34th Sunday in Ordinary Time: Christ the King
This Sunday brings to a close another liturgical year. We end the year by proclaiming Jesus as King. Not too many years ago, the feast of Christ the King was celebrated on the last Sunday of October. But there it made litttle sense; Christ the King fits beautifully here. In the course of this past year, our liturgial cycle has moved from a whole world’s waiting for its Savior, through his coming in infant impotence, his dying-rising, and his return to the Father. Today we complete ritually the end of the story. The liturgy enlightens the high point of creation, when mankind and all that it implies, even death itself, will be subjected to Christ.
Jesus did come to establish a kingdom. He made it clear the moment he began to preach. He tried to explain its mysteries through many parables. But Jesus chose not to exercise full reign over this world, his kingdom, until he comes again in glory at the end of time. To symbolize this fact -that Jesus will exercise his full reign only at the end of time-, the Church has now moved the feast from October to this Sunday which marks the end of the liturgical year.
Jesus is very different from earthly kings. Today’s Gospel shows that Jesus is king by exercising his power of forgiveness. Jesus did not win his kingdom in the blood of a battlefield, but through the blood of his cross; his enemy was not another king, but sin itself. When Jesus came to this world, a powerful trinity of tyrants terrorized mankind: Satan, sin, and death. He crushed these three kings. Not that they have vanished from the face of the earth, but their despotic power has been broken. We no longer need to be slaves of Satan and sin; we die only to live more gloriously still. Jesus conquered these three kings not by force of arms, not by pomp and power; he defeated them by dying and rising.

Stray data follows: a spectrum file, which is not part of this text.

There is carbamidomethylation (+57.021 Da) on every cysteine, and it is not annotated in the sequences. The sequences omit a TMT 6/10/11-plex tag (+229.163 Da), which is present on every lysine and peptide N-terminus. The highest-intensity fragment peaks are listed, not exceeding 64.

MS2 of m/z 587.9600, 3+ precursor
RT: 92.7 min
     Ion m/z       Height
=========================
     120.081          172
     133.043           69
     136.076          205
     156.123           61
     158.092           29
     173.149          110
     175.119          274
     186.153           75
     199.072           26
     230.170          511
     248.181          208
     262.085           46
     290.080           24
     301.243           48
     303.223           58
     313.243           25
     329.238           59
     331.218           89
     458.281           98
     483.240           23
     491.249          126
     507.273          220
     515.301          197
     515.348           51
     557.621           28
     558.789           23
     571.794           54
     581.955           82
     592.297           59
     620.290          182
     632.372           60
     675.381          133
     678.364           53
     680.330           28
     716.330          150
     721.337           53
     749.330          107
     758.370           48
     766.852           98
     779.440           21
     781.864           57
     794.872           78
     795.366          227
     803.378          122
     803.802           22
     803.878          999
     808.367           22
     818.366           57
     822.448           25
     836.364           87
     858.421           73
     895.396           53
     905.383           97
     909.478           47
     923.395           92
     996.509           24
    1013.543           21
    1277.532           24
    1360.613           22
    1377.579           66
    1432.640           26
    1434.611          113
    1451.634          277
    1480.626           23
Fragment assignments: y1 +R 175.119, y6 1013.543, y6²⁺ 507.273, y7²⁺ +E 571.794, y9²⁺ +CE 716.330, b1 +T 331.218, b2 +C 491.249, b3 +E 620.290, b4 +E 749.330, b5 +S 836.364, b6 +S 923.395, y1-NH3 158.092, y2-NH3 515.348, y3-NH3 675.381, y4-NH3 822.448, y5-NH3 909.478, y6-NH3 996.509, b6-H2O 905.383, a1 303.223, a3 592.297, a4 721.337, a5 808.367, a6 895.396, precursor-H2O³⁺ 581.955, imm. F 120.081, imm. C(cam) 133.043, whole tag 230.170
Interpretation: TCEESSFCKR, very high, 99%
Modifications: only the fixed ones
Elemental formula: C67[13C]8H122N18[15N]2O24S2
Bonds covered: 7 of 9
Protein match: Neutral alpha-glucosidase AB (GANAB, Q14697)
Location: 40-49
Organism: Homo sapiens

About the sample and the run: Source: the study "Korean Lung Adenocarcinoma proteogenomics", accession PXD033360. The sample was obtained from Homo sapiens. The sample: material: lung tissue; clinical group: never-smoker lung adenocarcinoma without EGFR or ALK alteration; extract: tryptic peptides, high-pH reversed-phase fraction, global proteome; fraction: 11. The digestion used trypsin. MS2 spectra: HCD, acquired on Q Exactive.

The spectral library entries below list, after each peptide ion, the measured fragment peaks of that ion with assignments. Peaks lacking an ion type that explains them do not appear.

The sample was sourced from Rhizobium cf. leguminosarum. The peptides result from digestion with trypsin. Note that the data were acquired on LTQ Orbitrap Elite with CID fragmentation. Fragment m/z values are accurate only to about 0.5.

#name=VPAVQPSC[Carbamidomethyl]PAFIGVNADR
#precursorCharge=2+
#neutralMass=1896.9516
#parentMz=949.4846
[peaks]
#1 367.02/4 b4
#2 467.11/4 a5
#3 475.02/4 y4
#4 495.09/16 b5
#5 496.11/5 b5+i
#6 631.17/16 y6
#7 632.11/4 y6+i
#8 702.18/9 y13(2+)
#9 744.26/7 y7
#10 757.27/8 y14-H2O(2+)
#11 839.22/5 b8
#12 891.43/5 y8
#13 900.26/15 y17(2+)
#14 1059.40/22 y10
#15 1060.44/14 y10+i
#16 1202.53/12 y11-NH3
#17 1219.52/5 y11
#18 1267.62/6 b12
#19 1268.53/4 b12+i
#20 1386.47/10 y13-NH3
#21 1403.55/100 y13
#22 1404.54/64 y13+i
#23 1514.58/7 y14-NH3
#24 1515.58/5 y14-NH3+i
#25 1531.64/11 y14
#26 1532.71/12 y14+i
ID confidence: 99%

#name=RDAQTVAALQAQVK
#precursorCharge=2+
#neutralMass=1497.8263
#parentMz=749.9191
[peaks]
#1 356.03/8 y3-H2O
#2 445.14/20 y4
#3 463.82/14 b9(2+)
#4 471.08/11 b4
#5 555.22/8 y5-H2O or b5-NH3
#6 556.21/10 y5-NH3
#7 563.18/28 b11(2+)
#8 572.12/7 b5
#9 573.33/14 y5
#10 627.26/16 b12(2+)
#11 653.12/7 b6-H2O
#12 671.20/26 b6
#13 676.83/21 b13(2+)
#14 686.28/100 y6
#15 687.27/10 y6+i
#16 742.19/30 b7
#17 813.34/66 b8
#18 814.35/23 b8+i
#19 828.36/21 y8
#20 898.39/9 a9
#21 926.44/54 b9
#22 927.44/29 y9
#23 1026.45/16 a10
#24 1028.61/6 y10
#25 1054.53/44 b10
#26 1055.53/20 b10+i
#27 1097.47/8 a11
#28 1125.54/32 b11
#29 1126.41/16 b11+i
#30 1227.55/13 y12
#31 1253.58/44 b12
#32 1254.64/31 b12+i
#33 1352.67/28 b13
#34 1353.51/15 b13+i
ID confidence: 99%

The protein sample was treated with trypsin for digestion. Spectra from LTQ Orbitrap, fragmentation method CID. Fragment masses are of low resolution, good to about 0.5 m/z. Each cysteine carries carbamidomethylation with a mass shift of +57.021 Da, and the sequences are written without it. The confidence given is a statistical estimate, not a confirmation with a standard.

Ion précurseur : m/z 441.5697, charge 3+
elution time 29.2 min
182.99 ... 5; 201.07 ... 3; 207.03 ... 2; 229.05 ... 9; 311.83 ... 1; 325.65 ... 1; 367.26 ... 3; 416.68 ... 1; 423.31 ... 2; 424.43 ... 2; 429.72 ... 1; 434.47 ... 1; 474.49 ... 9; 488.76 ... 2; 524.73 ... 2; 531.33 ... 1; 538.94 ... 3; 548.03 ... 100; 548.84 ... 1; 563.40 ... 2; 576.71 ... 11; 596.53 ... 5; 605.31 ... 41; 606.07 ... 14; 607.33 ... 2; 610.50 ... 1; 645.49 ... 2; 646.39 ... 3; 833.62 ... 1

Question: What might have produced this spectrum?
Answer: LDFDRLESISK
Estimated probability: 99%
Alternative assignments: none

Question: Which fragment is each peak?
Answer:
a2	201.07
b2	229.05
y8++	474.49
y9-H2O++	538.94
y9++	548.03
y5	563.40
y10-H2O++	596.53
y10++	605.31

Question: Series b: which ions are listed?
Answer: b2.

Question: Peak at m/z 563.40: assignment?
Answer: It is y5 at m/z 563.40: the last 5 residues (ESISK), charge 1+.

Ever since that moment, whether we live or die, we are in the hands of the Lord. For this Jesus Christ died and lived again, that he might be Lord both of the dead and of the living (Rm 14:7-9). King Leopold II was once in consultation with his ministers, when the breeze blew a pile of documents off his desk onto the floor. You pick them up, said the king to his nephew, Prince Albert, the heir apparent. Leave him alone, he said to the embarrassed ministers who did not like to see their future monarch grovelling on the floor. A constitutional king must learn to stoop. Today we celebrate a king who stooped to conquer sin and death, by allowing himself to be put to death on the cross.
But although we belong to th Lord in body and soul -for he has paid the price with his blood- he will not compel our obedience. It all depends on the extent to which we acknowlegde him as Lord. In the final analysis, Jesus Christ is a King of hearts; he will never force himself on us; he will only draw us with the cords of love.
Today we should profess our faith and trust in Christ as our King, and proclaim before the whole world our loyalty and our devotion to him. We should also resolve to persevere in fighting against sin and evil, until that day when he will come again in all his glory to take full possession of his eternal and universal kingdom.